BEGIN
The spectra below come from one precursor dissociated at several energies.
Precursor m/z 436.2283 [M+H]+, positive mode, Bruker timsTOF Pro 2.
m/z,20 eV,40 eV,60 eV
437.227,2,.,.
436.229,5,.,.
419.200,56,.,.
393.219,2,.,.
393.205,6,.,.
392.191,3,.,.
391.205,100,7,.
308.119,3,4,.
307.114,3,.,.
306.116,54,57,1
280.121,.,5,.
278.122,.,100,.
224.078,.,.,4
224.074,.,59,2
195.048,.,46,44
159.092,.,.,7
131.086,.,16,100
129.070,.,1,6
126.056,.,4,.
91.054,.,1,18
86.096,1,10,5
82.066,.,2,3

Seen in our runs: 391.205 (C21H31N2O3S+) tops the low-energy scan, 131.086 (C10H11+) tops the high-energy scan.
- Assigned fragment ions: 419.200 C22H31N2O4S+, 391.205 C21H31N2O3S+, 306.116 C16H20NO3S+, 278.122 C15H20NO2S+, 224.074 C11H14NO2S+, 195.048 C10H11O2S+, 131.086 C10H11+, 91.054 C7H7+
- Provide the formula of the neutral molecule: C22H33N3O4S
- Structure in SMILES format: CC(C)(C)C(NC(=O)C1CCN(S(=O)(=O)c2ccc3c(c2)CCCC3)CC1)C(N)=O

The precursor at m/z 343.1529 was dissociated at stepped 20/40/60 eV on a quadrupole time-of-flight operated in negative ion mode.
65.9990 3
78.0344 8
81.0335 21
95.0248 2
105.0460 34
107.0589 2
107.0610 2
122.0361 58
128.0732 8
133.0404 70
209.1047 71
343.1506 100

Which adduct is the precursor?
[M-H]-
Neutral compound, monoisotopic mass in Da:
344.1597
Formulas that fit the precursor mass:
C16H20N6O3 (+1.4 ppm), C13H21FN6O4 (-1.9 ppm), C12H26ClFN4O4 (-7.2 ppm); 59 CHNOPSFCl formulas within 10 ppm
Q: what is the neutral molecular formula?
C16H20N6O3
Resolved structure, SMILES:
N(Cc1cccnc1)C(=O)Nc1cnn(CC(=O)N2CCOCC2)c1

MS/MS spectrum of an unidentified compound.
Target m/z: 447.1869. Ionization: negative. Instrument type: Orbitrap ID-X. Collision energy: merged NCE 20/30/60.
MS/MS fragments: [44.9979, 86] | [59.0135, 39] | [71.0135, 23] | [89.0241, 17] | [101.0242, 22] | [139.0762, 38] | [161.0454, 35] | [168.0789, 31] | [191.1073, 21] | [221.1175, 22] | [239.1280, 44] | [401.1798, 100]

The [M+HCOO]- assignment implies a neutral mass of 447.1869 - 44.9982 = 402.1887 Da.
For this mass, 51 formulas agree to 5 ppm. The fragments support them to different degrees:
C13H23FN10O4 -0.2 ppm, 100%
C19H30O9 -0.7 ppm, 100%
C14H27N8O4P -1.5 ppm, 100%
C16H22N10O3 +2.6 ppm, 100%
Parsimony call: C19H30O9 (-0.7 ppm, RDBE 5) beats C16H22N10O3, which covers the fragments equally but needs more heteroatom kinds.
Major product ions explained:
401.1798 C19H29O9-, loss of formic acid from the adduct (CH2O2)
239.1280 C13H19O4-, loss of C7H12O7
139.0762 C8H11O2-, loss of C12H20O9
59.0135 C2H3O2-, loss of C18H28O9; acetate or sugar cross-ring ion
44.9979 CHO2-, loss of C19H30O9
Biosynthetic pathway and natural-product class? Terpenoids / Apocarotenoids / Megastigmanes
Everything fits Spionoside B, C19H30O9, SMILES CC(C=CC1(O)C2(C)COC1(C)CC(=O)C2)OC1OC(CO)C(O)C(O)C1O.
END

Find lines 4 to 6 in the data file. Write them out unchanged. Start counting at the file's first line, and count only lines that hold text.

437.227,2,.,.
436.229,5,.,.
419.200,56,.,.